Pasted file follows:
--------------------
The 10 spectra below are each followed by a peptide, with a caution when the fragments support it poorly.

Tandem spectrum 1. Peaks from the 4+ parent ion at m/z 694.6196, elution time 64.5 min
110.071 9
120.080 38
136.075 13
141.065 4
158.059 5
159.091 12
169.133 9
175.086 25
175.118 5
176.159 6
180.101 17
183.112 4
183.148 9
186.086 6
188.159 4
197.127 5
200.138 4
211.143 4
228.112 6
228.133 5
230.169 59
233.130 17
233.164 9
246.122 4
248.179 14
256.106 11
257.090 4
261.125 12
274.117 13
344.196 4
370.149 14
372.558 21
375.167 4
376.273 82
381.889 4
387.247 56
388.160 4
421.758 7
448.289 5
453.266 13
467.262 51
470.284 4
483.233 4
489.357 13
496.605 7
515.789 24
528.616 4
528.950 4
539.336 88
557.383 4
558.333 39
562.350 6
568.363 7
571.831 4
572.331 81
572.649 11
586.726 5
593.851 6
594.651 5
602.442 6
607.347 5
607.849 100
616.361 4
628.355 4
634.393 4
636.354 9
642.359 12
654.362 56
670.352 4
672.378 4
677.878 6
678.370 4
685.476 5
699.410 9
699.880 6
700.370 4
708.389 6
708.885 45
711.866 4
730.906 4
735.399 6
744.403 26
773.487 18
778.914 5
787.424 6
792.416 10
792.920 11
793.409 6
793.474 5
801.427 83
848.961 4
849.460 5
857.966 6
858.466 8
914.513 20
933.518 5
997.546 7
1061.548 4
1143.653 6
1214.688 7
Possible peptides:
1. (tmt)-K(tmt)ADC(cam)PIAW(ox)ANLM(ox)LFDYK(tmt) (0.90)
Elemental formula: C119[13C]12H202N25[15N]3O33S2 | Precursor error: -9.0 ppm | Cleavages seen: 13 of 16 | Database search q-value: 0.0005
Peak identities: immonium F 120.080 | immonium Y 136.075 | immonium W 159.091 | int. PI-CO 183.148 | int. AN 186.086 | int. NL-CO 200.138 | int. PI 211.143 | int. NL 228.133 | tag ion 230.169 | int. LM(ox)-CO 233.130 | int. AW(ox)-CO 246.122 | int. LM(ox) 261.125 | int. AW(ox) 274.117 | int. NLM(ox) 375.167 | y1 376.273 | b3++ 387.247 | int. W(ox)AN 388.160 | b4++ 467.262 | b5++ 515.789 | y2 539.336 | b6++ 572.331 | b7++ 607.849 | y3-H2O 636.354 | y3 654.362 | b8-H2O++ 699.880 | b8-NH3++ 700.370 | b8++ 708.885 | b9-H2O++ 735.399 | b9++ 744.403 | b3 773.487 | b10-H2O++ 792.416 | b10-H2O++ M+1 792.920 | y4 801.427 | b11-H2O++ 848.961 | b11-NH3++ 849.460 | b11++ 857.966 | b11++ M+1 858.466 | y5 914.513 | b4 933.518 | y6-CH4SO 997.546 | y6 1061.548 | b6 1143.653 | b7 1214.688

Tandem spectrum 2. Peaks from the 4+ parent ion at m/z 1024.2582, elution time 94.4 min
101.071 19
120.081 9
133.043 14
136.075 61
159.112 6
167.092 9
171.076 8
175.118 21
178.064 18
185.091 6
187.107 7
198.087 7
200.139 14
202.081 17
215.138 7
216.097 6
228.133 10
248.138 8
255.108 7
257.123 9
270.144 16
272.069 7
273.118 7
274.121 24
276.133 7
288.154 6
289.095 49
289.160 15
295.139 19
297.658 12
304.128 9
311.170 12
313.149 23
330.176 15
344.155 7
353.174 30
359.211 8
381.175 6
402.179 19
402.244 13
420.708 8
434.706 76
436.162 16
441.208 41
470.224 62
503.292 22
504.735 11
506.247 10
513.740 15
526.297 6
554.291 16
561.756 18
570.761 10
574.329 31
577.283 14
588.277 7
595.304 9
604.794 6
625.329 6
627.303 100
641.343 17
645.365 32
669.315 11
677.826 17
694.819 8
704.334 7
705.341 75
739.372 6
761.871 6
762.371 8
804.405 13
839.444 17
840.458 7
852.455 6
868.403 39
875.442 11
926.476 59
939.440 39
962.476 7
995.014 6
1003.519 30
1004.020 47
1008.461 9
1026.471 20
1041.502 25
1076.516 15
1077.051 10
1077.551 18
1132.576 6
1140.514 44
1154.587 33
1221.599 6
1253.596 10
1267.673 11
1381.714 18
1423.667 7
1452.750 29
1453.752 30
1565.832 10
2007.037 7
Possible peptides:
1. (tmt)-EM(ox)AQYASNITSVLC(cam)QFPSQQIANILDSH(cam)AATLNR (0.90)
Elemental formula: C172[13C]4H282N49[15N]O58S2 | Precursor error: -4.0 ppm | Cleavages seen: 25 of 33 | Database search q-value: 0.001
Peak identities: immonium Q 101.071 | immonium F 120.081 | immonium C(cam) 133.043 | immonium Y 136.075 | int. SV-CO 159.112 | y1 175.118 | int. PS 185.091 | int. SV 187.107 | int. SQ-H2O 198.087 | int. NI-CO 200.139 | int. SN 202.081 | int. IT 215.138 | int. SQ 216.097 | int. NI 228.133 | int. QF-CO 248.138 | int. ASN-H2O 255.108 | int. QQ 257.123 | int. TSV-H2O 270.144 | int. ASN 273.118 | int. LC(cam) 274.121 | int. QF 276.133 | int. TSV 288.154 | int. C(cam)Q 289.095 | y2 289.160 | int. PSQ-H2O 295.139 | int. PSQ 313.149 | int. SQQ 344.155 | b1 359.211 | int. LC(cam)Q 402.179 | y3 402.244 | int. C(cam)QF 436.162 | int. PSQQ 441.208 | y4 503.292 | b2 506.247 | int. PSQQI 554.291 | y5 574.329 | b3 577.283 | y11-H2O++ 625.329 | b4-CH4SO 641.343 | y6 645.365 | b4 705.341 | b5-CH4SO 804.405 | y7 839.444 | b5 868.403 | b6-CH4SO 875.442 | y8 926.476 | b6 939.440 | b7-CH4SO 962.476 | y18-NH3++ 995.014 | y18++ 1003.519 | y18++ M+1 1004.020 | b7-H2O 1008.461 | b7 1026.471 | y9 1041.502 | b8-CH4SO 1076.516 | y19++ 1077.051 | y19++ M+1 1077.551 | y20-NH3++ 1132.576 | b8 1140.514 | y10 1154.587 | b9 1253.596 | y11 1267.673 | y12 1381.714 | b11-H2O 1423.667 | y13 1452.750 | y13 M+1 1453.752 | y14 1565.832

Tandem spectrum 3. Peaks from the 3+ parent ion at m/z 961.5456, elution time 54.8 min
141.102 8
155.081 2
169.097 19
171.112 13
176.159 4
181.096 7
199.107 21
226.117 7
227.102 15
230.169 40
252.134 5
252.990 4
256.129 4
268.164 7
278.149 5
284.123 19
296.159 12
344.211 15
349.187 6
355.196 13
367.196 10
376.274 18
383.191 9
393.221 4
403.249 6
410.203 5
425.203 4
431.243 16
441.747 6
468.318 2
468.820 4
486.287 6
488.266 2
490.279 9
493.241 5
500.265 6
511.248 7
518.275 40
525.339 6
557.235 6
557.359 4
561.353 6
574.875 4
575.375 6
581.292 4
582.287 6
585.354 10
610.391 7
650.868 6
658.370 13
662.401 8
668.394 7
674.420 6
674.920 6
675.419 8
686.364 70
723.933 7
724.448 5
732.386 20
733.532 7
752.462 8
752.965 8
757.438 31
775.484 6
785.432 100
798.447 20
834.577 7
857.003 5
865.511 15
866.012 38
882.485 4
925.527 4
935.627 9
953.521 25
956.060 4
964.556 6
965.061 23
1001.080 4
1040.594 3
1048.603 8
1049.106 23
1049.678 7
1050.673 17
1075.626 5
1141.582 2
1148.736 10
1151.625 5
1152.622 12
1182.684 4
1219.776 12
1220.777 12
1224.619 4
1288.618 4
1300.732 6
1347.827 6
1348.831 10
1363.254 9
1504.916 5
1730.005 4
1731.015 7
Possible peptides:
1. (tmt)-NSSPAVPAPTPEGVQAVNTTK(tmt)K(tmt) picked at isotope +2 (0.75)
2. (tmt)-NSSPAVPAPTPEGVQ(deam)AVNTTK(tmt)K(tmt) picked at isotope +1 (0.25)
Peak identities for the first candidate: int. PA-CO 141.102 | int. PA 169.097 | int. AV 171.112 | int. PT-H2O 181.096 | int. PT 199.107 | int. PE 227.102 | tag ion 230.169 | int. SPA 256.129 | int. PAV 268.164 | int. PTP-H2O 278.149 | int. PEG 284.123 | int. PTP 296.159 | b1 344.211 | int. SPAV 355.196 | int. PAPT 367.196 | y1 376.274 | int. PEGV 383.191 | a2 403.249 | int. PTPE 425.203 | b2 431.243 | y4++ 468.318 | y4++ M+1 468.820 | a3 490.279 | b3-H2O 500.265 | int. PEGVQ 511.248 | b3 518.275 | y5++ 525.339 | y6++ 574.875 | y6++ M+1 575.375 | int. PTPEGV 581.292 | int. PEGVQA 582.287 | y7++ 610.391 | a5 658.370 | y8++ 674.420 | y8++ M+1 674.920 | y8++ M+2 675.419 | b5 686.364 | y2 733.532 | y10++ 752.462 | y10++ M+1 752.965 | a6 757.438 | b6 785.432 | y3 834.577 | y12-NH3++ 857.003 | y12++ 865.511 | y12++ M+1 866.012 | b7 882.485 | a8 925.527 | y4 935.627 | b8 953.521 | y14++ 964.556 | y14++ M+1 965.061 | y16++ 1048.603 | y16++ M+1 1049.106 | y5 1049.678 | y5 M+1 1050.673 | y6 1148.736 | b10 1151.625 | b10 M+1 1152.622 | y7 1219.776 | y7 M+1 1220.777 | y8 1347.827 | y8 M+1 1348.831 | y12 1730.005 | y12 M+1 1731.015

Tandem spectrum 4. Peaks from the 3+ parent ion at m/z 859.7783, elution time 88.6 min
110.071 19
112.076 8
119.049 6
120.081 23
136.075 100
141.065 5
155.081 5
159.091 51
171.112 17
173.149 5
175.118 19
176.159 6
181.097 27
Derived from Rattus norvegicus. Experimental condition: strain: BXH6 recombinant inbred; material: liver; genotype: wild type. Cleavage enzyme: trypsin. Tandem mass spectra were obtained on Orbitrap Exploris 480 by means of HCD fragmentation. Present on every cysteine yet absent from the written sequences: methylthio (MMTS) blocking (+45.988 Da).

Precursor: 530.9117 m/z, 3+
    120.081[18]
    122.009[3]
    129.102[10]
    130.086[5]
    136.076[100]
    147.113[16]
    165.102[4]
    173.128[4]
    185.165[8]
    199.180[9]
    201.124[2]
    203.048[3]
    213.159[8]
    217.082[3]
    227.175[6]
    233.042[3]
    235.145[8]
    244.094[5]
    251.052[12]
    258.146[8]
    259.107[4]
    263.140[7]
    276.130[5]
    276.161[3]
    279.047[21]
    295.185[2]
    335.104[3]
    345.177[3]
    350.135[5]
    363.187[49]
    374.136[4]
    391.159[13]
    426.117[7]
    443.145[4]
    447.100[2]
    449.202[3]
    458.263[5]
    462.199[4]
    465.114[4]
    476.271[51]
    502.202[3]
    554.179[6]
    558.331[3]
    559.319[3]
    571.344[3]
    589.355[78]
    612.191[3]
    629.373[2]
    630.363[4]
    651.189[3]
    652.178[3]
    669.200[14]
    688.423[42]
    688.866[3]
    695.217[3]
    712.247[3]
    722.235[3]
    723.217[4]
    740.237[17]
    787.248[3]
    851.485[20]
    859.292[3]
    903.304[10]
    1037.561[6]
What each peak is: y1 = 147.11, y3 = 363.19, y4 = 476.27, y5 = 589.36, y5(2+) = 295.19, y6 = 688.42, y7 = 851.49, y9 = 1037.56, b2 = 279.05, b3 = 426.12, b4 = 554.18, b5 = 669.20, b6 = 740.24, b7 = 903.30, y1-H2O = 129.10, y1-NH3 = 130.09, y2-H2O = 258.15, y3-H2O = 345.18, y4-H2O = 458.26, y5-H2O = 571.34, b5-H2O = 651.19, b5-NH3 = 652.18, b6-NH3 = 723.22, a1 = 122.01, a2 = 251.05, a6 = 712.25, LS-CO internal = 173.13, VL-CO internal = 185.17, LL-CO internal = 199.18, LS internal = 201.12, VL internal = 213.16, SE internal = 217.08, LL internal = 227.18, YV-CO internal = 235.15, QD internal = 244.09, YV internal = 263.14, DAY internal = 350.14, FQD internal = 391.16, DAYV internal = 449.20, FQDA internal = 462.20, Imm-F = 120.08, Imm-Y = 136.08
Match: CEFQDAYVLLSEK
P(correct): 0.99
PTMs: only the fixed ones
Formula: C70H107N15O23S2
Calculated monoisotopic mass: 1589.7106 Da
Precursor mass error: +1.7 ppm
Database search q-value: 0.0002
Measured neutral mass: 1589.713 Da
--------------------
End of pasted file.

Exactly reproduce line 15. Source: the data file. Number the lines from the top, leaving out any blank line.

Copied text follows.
183.148 9